Whittock, Nathaniel
The Art Of Drawing And Colouring From Nature, Flowers, Fruit, And Shells: To Which Is Added, Correct Directions For Preparing The Most Brilliant Colours For Painting On Velvet, With The Mode Of Using Them, Also The New Method Of Oriental Tinting ; With Plain And Coloured Drawings — London, 1829

Page: 44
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License: Public Domain Mark Use / Order
1 cm
The light tint of the leaves is gamboge, with a little blue, and, in parts,
a slight touch of burnt sienna. The dark parts of the leaves having been
first put in with the neutral tint, they will only require veining to be
finished. The stem is coloured with umber, and afterwards touched in
parts with cold green to give it a rough mossy effect. The stamens are
coloured with gamboge or king's yellow, and the dark touches given
with burnt umber.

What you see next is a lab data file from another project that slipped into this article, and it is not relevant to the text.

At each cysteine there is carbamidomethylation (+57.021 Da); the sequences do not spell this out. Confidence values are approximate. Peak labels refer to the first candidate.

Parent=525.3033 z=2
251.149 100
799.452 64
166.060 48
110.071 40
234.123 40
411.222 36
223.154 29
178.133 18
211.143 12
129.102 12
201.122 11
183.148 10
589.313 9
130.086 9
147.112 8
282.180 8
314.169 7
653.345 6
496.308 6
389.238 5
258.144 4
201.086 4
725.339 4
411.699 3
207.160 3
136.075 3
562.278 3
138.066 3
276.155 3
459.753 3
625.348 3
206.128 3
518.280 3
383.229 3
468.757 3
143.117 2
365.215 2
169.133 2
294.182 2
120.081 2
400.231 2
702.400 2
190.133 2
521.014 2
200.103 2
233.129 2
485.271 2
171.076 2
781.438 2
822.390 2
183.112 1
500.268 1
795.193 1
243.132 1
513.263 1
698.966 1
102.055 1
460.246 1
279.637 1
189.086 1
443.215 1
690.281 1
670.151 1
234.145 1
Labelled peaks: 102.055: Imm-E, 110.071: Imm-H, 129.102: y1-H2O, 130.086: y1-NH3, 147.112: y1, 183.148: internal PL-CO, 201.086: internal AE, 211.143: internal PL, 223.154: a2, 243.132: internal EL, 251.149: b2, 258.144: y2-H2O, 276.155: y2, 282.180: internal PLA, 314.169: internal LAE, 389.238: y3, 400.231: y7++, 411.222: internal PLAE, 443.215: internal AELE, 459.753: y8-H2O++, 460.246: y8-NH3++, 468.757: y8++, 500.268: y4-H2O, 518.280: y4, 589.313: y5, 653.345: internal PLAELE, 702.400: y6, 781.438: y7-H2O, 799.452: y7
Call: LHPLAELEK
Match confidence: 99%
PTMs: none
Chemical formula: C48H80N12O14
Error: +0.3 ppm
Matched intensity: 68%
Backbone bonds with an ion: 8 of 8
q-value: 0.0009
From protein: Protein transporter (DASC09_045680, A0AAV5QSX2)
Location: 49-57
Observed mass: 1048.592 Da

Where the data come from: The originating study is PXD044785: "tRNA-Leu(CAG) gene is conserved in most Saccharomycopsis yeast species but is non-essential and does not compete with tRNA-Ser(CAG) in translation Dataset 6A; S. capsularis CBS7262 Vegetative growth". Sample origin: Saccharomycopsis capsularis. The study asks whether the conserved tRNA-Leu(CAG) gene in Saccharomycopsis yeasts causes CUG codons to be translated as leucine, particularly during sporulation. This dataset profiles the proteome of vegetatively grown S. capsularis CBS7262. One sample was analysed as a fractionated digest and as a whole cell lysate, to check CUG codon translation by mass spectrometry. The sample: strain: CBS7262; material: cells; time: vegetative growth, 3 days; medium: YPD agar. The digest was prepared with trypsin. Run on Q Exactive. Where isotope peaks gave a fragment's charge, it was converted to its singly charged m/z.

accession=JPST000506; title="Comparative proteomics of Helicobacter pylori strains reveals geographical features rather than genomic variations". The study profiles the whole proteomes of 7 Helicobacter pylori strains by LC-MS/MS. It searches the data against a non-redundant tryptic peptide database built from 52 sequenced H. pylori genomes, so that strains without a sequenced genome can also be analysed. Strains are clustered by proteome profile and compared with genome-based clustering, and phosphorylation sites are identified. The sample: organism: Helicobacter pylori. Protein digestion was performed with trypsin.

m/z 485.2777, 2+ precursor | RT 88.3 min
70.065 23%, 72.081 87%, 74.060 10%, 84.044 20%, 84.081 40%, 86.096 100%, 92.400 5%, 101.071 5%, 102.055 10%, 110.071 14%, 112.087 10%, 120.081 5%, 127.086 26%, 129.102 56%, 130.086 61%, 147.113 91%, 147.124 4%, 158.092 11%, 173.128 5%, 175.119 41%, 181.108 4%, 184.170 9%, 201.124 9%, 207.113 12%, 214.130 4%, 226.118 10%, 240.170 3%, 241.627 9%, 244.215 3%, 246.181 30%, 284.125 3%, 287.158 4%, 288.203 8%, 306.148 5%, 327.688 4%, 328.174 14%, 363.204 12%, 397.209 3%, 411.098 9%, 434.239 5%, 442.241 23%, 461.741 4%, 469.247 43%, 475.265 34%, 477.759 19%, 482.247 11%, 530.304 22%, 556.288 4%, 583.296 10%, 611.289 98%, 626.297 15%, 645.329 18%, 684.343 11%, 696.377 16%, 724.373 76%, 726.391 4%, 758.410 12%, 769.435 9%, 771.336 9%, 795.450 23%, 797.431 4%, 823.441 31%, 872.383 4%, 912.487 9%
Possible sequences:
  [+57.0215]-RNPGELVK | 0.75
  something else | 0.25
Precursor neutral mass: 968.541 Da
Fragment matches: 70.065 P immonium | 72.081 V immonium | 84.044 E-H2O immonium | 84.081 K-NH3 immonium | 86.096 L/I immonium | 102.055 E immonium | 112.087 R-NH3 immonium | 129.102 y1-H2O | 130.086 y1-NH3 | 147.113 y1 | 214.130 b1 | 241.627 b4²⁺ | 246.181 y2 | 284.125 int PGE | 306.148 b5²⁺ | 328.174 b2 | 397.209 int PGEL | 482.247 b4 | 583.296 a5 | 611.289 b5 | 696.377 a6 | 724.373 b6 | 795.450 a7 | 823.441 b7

If the student gives all his attention to the directions for painting
this subject, he will find it to be the most elaborate and pleasing of
any that preceded it; and it will shew him that there is no more dif-
ficulty in producing a group than there is in a single ssower.

This beautiful specimen of a very rare plant, which has been but
recently introduced into England, will require all the skill and atten-
tion possessed by the student to draw and colour it correctly. The
main stalk is drawn first, very lightly; and the footstalks of the leaves,
and the stalk bearing the ssower, drawn from it.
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